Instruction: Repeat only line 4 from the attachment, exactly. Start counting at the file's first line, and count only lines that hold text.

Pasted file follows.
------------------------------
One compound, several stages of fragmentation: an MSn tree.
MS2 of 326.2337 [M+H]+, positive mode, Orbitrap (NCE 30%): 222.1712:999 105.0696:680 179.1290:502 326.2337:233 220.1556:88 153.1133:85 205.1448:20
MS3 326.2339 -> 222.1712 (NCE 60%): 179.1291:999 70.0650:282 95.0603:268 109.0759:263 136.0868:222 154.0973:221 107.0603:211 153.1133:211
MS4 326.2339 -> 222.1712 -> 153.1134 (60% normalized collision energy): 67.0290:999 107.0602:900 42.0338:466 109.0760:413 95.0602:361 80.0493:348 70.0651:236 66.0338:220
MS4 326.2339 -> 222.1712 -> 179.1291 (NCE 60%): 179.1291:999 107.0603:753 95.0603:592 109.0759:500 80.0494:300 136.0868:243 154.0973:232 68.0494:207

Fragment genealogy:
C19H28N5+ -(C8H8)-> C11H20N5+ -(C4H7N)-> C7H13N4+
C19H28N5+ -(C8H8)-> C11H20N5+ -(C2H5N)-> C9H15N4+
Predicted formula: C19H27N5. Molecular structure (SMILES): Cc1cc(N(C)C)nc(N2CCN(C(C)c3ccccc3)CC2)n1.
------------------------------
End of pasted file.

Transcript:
MS4 326.2339 -> 222.1712 -> 153.1134 (60% normalized collision energy): 67.0290:999 107.0602:900 42.0338:466 109.0760:413 95.0602:361 80.0493:348 70.0651:236 66.0338:220